The Great Bobby Jones Achieved a Sports Record that Will Never Be Broken

Bobby Jones’ 1937 personal Augusta Green Jacket sold for $310,700 at an August 2011 Heritage auction.

By Jim O’Neal

Only two Americans have been made an Honorary Burgess of the Borough by the people of St. Andrews. One was Ben Franklin and the other was amateur golfer Bobby Jones. When golfers evaluate each other, it is not about their swing, iron play or prize money. The question is: “How many Majors have they won?” The modern-day Majors comprise four tournaments: the U.S. Open, PGA Championship, the Open Championship (British), and the Masters Golf Tournament.

This unique criterion is the yardstick to measure greatness and the current all-time leader is Jack Nicklaus, with a career total of 18 wins. Eldrick Tont “Tiger” Woods is No. 2 with 14, and there is growing skepticism about his chances to tie or surpass Nicklaus (my bet is no).

Usually ranked No. 3 on the all-time greatest list (which typically includes Arnold Palmer, Ben Hogan and Sam Snead) is a remarkable man by the name of Robert Tyre Jones Jr. (aka Bobby Jones). With childhood health issues, Jones wasn’t expected to live past his fifth birthday, but he became the greatest sports legend of the first half of the 20th century. He is golf’s consummate icon, the measuring stick against which all aspiring champions will be measured. In a sport where so many compete so regularly, no player has ever dominated the way Jones did between 1920 and 1930.

During that 10-year stretch, Jones competed in 45 events, winning 21 and finishing in second place seven times. From the tender age of 19 until he was 28, he won 13 Major Championships and set records that lasted for more than 60 years. He is also the only man to win all four of his era’s Majors in one year: the British Open, British Amateur, the U.S. Open, and U.S. Amateur. Since no other amateur has won the U.S. Open since the 1930s, this is a cinch to be the only sports record that will never be broken or tied … as long as the game of golf is played.

Jones also was the embodiment of sportsmanship. At one point during the 1925 U.S. Open, he penalized himself a stroke for a slight ball movement that no one noticed. Everyone congratulated him profusely on his honesty, but he simply replied, “You might as well praise a man for not robbing a bank.”

Bobby Jones, circa 1930

After Jones set this precedent for self-policing, golfers are still trying to match his uncompromising integrity. Golf is the only professional sport that really doesn’t need referees or umpires, since players usually call all the penalties. It’s an astonishing situation when compared to cycling, gymnasts or track stars (doping), or professional soccer, where players conspire to fix games. Or baseball, basketball or football, where players and coaches are routinely ejected for complaining about adverse rulings.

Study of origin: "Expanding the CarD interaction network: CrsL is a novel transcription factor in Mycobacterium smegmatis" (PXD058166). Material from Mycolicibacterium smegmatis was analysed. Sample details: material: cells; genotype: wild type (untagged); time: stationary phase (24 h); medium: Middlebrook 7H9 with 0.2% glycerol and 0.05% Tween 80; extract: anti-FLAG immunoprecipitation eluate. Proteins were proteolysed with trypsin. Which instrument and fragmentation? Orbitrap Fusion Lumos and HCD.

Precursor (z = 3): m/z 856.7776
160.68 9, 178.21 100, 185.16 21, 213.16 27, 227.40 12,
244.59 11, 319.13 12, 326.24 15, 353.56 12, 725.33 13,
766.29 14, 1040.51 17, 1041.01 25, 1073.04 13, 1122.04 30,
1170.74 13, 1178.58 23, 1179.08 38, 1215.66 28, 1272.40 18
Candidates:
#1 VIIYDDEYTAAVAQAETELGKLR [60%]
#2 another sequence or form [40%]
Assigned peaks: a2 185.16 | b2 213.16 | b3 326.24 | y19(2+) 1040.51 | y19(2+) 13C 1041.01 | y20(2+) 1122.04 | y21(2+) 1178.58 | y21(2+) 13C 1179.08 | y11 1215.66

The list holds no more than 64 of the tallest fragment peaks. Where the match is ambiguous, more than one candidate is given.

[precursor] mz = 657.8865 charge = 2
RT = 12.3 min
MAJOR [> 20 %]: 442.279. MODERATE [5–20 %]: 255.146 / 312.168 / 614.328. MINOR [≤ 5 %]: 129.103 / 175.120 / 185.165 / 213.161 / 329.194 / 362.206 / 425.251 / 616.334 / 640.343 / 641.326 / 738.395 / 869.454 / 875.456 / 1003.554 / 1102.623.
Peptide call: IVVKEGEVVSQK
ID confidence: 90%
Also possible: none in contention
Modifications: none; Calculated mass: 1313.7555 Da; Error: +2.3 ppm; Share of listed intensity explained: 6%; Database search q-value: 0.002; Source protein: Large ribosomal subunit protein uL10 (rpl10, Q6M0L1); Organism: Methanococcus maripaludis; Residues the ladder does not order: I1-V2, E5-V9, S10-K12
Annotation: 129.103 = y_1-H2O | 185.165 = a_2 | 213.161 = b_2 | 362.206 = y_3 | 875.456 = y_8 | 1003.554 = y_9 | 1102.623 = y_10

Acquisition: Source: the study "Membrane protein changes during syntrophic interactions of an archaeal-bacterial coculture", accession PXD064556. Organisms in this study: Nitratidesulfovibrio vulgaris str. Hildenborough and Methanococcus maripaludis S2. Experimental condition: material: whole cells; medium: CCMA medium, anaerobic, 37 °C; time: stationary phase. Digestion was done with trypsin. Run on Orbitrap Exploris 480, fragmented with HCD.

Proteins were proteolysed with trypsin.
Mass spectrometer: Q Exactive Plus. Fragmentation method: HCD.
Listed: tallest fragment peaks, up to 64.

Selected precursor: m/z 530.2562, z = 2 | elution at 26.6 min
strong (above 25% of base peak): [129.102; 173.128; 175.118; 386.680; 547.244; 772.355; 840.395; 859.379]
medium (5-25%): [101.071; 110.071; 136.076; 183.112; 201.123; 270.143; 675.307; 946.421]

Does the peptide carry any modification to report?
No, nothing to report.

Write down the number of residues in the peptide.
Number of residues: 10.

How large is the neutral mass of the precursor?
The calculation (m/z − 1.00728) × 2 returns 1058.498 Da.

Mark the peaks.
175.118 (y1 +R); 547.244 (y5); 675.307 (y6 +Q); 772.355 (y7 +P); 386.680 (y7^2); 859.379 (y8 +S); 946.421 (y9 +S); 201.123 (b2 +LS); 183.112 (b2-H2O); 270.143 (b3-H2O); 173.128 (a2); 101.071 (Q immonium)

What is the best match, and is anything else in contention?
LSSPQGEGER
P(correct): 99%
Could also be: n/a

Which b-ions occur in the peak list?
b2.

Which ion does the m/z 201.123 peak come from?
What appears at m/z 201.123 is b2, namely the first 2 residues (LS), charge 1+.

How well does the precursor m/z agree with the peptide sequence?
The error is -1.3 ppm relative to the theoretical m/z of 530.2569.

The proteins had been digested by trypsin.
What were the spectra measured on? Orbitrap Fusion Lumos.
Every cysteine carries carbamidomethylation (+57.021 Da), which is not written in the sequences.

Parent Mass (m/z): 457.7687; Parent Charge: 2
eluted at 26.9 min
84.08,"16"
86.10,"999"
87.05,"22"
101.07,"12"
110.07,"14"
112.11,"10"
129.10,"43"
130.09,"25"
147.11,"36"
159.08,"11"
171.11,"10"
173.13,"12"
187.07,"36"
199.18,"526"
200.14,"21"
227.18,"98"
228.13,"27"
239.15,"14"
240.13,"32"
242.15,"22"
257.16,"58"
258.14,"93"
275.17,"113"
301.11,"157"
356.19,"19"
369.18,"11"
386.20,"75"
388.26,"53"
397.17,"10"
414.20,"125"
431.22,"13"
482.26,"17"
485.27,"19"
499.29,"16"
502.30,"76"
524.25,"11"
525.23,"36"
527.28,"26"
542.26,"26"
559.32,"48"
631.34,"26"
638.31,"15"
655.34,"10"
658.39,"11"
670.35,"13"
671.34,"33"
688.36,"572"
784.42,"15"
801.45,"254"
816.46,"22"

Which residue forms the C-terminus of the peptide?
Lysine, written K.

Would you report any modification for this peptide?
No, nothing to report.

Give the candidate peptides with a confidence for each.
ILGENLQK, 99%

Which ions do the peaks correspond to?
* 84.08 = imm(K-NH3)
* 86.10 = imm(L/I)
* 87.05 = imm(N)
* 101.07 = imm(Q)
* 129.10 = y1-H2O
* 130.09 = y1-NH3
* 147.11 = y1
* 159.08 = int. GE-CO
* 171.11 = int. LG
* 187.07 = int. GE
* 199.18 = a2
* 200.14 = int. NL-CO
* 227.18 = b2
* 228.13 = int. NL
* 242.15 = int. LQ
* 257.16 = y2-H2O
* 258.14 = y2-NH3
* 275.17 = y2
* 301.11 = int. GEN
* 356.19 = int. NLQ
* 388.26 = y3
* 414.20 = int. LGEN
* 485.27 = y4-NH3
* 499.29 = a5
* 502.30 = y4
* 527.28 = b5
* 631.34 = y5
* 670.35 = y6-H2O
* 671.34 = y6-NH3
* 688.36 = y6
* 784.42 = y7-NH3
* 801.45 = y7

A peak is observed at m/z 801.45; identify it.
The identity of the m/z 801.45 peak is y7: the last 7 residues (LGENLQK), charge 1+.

However, a truly remarkable thing happened in 1930 when Bobby Jones won golf’s Grand Slam at age 28 … he retired from competitive golf to focus on his law career. This is analogous to Joe DiMaggio retiring in 1941 after hitting in 56 straight games, Babe Ruth in 1927 after his 60 home runs, or Roger Bannister hanging up his running shoes on May 6, 1954, after becoming the first man in history to run the mile in under 4 minutes.

The next phase of Jones’ life included transforming 365 acres of land in Augusta, Ga., into a golf course that is revered by golfers worldwide: the Augusta National Golf Club. This is arguably the planet’s No. 1 golf course and venerable site of the greatest tournament in the history of the game: the Masters. The just-completed 2017 Masters was the 81st time the world’s best golfers played for the coveted Green Jacket.

Play is strictly by invitation-only, as is membership in Augusta National. Condoleezza Rice was one of the first two women invited to join (2012). I have been patiently waiting a long time and only recently adopted Groucho Marx’s philosophy: “I would never join a club that would have me as a member!”

P.S. To whoever decides on members …. just kidding.

Intelligent Collector blogger JIM O’NEAL is an avid collector and history buff. He is president and CEO of Frito-Lay International [retired] and earlier served as chairman and CEO of PepsiCo Restaurants International [KFC Pizza Hut and Taco Bell].

President Wilson’s Daughters Were Champions of Women’s Suffrage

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A poster featuring Inez Milholland Boissevain was produced to commemorate her ride through Washington, D.C., and her fateful death in 1916. This example realized $402.50 at a June 2005 auction.

By Jim O’Neal

On March 3, 1913, the day before the presidential inauguration, the Thomas Woodrow Wilson family arrived in Washington, D.C. There was very scant attention paid to the arrival of the new president-elect since it coincided with an unusually high-profile demonstration.

About 8,000 women, led by Vassar-educated lawyer Inez Milholland Boissevain (astride a beautiful white horse), were marching in the capital’s streets to further the cause of women’s suffrage. There were marching bands, floats and pageantry galore along the route. The demonstration was intended to emphasize frustrations with the slow progress in Congress, despite the many years of effort to gain national rights.